Ravi Agarwal – Neytal Diary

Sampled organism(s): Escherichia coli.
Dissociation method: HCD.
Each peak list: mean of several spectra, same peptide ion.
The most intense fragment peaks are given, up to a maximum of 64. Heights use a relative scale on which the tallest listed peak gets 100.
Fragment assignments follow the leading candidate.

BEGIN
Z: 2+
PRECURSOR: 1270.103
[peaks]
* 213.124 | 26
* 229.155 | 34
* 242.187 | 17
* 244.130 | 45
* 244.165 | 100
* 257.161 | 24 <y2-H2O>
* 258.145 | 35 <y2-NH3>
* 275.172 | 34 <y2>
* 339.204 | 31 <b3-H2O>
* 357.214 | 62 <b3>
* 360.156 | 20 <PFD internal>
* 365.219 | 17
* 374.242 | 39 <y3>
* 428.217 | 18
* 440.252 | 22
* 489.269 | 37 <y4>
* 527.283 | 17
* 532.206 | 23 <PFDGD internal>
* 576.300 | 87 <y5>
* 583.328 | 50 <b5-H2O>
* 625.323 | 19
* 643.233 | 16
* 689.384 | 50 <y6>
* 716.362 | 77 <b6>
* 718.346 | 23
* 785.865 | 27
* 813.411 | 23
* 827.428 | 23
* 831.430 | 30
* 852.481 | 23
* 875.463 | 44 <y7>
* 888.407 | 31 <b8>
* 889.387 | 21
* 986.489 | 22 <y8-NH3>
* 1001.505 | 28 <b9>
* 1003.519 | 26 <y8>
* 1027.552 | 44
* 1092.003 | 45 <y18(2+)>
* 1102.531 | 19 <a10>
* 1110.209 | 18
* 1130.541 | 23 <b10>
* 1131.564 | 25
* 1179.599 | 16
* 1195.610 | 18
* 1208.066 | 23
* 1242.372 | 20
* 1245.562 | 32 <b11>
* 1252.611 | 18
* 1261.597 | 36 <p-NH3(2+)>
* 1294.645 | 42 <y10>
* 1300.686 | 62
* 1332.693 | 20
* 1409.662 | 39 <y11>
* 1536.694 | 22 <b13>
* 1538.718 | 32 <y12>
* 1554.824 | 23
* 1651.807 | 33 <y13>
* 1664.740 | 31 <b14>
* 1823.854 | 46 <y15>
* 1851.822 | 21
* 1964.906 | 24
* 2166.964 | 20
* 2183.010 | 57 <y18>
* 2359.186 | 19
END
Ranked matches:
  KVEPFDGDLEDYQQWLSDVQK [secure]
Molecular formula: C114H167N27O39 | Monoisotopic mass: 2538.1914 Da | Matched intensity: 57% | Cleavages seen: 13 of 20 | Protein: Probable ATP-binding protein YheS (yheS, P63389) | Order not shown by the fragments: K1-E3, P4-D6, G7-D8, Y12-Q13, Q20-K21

<p>The film was shot over a period of a year off the coast of Tamil Nadu in South India. It is a continuation of Ravi Agarwal’s long engagement with a fishing community near the town of Pondicherry, which seeks to examine the ecological understandings and conflicts from their perspective, both culturally as well as politically. The texts are extracts from a diary (published as <em>Ambient Seas</em>, 2016) maintained by Agarwal over the years, and contain his reflections on the complex ecological underpinnings of the fishermen’s lives, and their absence in the dominant global debates on the anthropocene and climate change.</p> <p></p> <p>Extract from <em>Ambient Seas</em>: </p> <p></p> <p>Two years ago, I had close encounters with the sea, a first for an inland urban person. The ground changing experiences, led me to further my ongoing explorations about ideas which constitute nature. Today, the planet is in an ecological crisis. This is framed as a conflict between economic development and the planet’s limit to support a growing and resource intensive human population. The crisis is validated by measurable tipping points which indicate, scientists claim, that we have entered an age of the ‘anthropocene’ where for the first time in history, human actions will determine the future of the earth. The era arguably began with the industrial age of mass production. Here technology and capital combined to create economies based on natural resource extraction and waste generation on a massive scale, using fossil fuel energy. As a way forward, new markets for environmental solutions are being offered which involve making economies and markets more efficient and energy less fossil fuel based, but based on the same trajectory of extraction, consumption and waste. There is no guarantee of future survival. However ideas such as reducing consumption trigger fears of ‘going back’ in time and fly in the face of ‘growth’ and ‘progress’. Even more remote is a questioning of the deeply inherent and fixed oppositional binary positions we have over time taken about ‘nature’. In the Deluzian way, this may be an opportunity to re-consider evolution as a positive set of responses to ‘desires’ and uncover their genealogy and geology. Re-thinking a foundational human-nature relationship could be more critical to future sustainability than merely creating better markets….</p> <p>Ancient Sangan Tamil love poetry (akam), for example, reflects such subjectivities. It relates five physical landscapes (kurinji – mountains, mullai – forests, marutam – agricultural lands, neithal – sea, pallia – desert) to five interior ways of feeling (sexual union, yearning, sulking, pining, separation). Some tribal societies ‘inherit’ the planet for the future, not ‘own’ it as private property. Alternate imaginations and other relationships with nature can temper our actions, shifting us from certainty to creativity. Ideas about science, economies and futures need to be put on an equal footing alongside other ideas mortality, fragility, vulnerability, balance, equity and democracy. </p> <p>The works…are an outcome of my struggle to comprehend the times I inhabit. They are based on encounters in a fishing village near Pondicherry where fishermen friends helped/are helping me navigate new waters. The ever changing seas led me to these explorations. There is urgency in the air. Else, all will be still. </p> <p></p> <p></p> <p><br></p>